AMC Requests New Study of Northern Pass

November 26, 2015
John Judge
Ryan SmithThe Department of Energy has agreed to AMC and others’ request for a new study of Eversource’s Northern Pass project.

AMC and its conservation partners succeeded last month in getting the U.S. Department of Energy (DOE) to issue a supplemental Draft Environmental Impact Statement (DEIS) on Eversource Energy’s new preferred route for the proposed Northern Pass electric transmission project.

The conservation groups’ request came in response to the company identifying a revised route, or “proposed action,” in mid-August that had not been considered as part of the federally required environmental review issued in July. AMC is reviewing the findings of the supplemental DEIS.

In addition, DOE postponed public hearings on the project’s Draft Environmental Impact Statement (DEIS) and extended the public comment period as a result of the request by AMC, Audubon Society of New Hampshire, Society for the Protection of New Hampshire Forests, Responsible Energy Action LLC, and the New Hampshire Chapter of The Nature Conservancy. DOE subsequently extended the public comment period to January 4, 2016.

Northern Pass, a proposed 192-mile electric transmission line that would run largely overhead, would carry Canadian hydropower through New Hampshire to electricity consumers in southern New England.

DOE has scheduled mid-December public hearings on the supplemental DEIS in the New Hampshire towns of Whitefield, Plymouth, and Concord, although it is possible those dates will be revised. In a letter to DOE following the announcement of those dates, New Hampshire’s governor, Maggie Hassan, called on the agency to reschedule the hearings and to add another in northern Coos County “so that the most impacted communities have the opportunity to be heard.”

The conservation groups’ request for the additional environmental review and supplemental DEIS received the bipartisan support of the entire New Hampshire congressional delegation, which sent a letter supporting a supplemental DEIS to the DOE’s assistant secretary, Patricia Hoffman.

These groups, collectively representing more than 200,000 members from across the Northeast, noted in their request that the then unstudied alternative route “contains changes in tower heights, configurations, and locations that were not analyzed in the [original] DEIS.”

“We are grateful to DOE for its thoughtful decision to analyze the newly revised route proposed by Northern Pass and issue a supplemental DEIS,” says Susan Arnold, AMC’s vice president for conservation. “It would be unfair to expect the public to comment on a DEIS that looks only at an outdated route. Our organizations also are especially grateful for the bipartisan backing of Senators Jeanne Shaheen (D-N.H.) and Kelly Ayotte (R-N.H.), and Representatives Ann McLane Kuster (D-N.H.) and Frank Guinta (R-N.H.), who appealed to DOE in support of a supplemental DEIS.”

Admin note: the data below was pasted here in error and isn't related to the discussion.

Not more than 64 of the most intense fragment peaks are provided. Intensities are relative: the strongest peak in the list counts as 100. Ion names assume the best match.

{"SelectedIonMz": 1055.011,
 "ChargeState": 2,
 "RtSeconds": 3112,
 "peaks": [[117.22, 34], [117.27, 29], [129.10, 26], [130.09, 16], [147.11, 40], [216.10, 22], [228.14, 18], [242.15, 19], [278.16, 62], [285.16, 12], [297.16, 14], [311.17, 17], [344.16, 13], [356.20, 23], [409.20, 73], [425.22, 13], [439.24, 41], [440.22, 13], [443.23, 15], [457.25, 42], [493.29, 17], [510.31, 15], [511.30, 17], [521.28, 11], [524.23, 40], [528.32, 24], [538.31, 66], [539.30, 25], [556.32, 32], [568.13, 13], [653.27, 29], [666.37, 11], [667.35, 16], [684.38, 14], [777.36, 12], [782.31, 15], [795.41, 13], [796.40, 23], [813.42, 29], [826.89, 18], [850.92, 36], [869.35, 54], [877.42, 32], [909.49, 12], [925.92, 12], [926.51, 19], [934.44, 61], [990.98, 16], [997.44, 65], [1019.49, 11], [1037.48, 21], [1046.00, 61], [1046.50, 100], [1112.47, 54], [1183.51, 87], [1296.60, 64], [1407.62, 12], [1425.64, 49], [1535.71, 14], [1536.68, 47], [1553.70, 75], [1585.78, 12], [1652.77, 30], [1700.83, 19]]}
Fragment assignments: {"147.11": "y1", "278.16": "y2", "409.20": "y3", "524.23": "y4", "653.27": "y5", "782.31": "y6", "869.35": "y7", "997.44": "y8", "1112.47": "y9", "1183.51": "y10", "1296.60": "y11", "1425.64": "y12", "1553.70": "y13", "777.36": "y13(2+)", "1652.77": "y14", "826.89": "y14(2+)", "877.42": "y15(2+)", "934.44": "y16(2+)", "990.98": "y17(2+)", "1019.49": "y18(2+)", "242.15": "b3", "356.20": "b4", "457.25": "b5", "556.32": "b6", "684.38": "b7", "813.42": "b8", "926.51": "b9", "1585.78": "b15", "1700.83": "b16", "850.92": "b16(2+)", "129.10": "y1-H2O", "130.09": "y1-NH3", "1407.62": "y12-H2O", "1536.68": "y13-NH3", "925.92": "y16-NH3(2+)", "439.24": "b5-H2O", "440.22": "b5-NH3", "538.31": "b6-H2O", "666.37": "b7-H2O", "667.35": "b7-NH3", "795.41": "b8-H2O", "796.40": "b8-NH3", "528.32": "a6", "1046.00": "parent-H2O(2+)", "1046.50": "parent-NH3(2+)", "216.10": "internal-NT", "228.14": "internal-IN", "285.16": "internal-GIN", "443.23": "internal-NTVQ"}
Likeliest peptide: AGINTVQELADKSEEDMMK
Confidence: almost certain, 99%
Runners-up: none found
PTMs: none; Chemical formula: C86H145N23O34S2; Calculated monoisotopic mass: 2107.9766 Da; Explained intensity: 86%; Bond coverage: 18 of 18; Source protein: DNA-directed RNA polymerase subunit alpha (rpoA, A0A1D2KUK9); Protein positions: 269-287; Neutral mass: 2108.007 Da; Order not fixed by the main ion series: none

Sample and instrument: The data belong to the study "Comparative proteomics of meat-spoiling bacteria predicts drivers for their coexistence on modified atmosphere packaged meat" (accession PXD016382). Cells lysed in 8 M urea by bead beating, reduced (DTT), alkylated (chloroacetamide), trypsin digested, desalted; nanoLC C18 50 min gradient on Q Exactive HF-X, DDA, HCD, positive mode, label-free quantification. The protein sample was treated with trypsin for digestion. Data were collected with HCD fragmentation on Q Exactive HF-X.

Despite DOE’s action on the supplemental DEIS, Northern Pass officials filed an application in October with New Hampshire’s Site Evaluation Committee (SEC), whose approval is needed for the project to proceed.

The SEC is slated to meet in December to determine if that application is complete. If so, the state’s review period could begin. A legal challenge regarding whether Northern Pass has the necessary right-of- way ownership for its application to be ruled complete is currently before the court.

The Northern Pass project has drawn steady fire from a broad array of conservation organizations and thousands of New Hampshire residents concerned about the line’s potential to hurt property values, destroy scenic views, and damage the state’s tourism-dependent economy.

Company officials have proposed burying 52 miles of the line in the vicinity of the White Mountain National Forest to avoid scenic impacts there. Public comments offered at informational sessions in September strongly favored burial of the entire electric line. According to a statement provided by AMC at those sessions: “Two-thirds of the Northern Pass route remains above ground, and tens of thousands of New Hampshire residents and visitors will continue to be impacted by the proposed above-ground route. The preponderance of evidence shows that full burial [of the line] is doable.”


Read the supplemental DEIS on the new “preferred alternative” route announced by Northern Pass, and find out how to submit comments, at Learn more about AMC’s stance on the project at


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Rob Burbank

Director of Media and Public Affairs
(603) 466-8155